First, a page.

Climbing Cranes Would Not Be Possible without Cameras

The Dutch wind turbine manufacturer Lagerwey is the first in the world to develop a climbing crane. The crane is controlled from a laptop on the ground, and 14 Orlaco FAMOS compact cameras play a key role.

It is the end of 2017, and the first part of an L136 wind turbine stands out against the blue skies over the windy harbor of Eemshaven in the Netherlands. Some 60 meters up, a crane system is climbing upward on what will be the tallest onshore wind turbine in the Netherlands (with a tower height of 132 meters and a tip height of 200 meters) at a speed of around two meters per minute. To make this happen, climbing cylinders attach to mounting points on the outside of the turbine mast.

Guided via a Wireless Connection
The crane is controlled from a construction trailer on the ground. The person controlling the crane is even able to walk around. With a control console in hand, the controller steers the crane upwards. Meanwhile, the Lagerwey crane operator keeps an eye on the laptop screen, which displays images from the cameras on the crane via a wireless connection.

Winch View, Load View and Camera Images from Climbing Groups
There are 14 cameras in total — four per climbing group, allowing the operator to check whether each cylinder is properly attached to the turbine mast. There is also a camera that monitors the winch and a camera on the tip of the boom, providing a view of the lifting load when the crane is in position. A dozen presets allow the operator to quickly switch between camera images or bring up images from multiple angles on the screen.

Fully Dependent on Camera Vision in All Conditions
"Those images are crucial. You can't hear, see or feel anything from the ground, so you're really completely reliant on what you see on the screen. This means that the images must be real-time and sharp in all conditions — in bright sunlight or low light, as well as during rain, snow or storms. Orlaco was able to achieve that with its cameras," says Co Kevelam, Lead Manufacturing Engineer at Lagerwey.

Faster and More Secure Lifting Thanks to Improved Visibility
Climbing would not be possible without camera imaging, but there are other benefits too. Orlaco's camera system allows Lagerwey to operate closer to the limit with optimum vision. "For example, imagine that you are lifting the hub, the heart of the blade system, to the top. That hub weighs 50 metric tons. When you're doing this, you need to avoid hitting the turbine mast. With a conventional crane, you'd maintain a safe distance as a precaution and constantly check that everything is running correctly. But now, thanks to camera imaging, we can lift faster and more securely."

Collaborating on Customized Vision Solutions
Mr. Kevelam is the Lead Manufacturing Engineer at Lagerwey and has been closely involved in the development of the climbing crane and the implementation of the cameras. He had close contact with Orlaco throughout this process. "What appealed to me was the can-do attitude, the collaborative thinking and the customization that Orlaco delivers. For example, there are only a few decimeters between the crane and the wind turbine mast. Orlaco therefore proposed a camera with a small aperture angle and a wide image. They then tested whether it would also provide optimum visibility against a white turbine mast," says Mr. Kevelam.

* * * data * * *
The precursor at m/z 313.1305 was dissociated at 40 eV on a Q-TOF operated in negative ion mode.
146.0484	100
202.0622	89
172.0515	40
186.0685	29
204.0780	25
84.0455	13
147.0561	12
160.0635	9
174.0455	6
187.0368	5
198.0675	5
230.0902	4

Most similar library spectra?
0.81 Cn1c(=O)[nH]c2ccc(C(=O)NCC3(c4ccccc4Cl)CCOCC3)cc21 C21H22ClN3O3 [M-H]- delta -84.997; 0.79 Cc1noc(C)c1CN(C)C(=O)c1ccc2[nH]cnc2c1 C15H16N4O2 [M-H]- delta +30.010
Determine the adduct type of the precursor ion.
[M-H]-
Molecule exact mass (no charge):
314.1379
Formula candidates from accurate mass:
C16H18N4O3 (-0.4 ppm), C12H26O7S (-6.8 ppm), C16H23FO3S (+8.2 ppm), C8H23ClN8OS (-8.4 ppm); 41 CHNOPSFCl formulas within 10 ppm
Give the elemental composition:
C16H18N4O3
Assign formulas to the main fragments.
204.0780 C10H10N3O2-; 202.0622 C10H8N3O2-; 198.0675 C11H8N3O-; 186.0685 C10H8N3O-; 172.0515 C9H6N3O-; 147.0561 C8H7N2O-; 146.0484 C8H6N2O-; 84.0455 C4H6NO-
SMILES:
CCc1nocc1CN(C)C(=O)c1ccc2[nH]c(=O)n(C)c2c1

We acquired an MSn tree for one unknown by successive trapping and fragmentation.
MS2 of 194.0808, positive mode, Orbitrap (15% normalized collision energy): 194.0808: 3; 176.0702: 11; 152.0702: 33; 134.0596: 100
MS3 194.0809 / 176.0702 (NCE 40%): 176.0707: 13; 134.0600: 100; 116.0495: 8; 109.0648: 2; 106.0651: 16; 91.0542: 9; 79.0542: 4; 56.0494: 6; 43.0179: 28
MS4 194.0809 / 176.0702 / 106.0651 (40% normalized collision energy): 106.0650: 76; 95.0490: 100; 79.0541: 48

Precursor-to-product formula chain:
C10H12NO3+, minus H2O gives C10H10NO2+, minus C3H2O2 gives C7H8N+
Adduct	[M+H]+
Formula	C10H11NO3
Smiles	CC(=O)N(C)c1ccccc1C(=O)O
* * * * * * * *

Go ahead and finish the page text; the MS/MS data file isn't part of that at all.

Larger Wind Turbines: A Challenge for Cranes
The wind turbine at Eemshaven is now fully operational, and Lagerwey is currently working on getting the Climbing Crane certified. This year, it should be possible to deploy the crane fully independently, which will put a strong tool in Lagerwey's hands. Wind turbines are increasingly growing larger and taller, which means that there is also need for larger cranes, of which there are only a few in Europe. "That kind of crane arrives on at least 50 trailers, takes several weeks to build and requires a construction site of approximately 3000 m2. This means that construction costs are high and there are restrictions on planning," says Mr. Kevelam.

Benefits of the Climbing Crane with Camera Vision
A crane that "climbs" together with the mast solves those problems. Lagerwey's innovative model fits on three trailers, is operational within half a day and only requires a construction site of 350 m2. As the crane is relatively light and does not have to be supported by the ground, it can also be built in locations that are difficult to reach such as dykes, forests and muddy or hilly terrain.

Orlaco Vision Solutions for Conventional Cranes
This is all thanks to some excellent collaboration in Barneveld, the Dutch city where both of these innovative companies are based. Orlaco also offers solutions for conventional cranes, including telescopic cranes, crawler cranes and tower cranes. These camera monitoring systems give the crane operator an optimum view of the blind spots around the crane, the lifting hook and the load in all circumstances.